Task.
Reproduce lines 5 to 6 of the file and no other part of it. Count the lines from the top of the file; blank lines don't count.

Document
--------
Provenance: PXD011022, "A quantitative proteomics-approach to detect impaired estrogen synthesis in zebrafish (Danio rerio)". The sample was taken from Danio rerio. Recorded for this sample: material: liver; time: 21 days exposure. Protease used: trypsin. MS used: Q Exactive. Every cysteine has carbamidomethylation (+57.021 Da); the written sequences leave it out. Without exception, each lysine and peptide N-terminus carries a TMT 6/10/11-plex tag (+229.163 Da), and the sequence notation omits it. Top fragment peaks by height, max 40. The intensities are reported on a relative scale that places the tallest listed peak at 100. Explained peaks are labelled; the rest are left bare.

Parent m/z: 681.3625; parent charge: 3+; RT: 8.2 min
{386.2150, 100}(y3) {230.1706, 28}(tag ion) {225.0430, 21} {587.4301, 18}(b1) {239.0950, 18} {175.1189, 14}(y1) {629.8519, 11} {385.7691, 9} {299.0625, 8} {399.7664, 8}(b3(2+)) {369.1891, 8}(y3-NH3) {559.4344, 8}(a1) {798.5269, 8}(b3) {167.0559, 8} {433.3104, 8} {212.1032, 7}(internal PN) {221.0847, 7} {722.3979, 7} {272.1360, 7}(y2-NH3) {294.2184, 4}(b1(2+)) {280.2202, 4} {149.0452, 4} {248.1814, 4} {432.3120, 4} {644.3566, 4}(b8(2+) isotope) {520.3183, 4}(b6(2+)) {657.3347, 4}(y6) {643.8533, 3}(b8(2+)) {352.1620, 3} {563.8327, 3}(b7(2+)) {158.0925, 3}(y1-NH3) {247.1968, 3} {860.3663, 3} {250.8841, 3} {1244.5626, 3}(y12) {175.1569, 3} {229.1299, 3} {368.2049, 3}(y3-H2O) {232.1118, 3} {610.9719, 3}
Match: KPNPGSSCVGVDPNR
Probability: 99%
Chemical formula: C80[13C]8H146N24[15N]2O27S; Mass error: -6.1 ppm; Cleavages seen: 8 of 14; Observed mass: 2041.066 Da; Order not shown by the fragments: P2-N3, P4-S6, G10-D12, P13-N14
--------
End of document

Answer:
Probability: 99%
Chemical formula: C80[13C]8H146N24[15N]2O27S; Mass error: -6.1 ppm; Cleavages seen: 8 of 14; Observed mass: 2041.066 Da; Order not shown by the fragments: P2-N3, P4-S6, G10-D12, P13-N14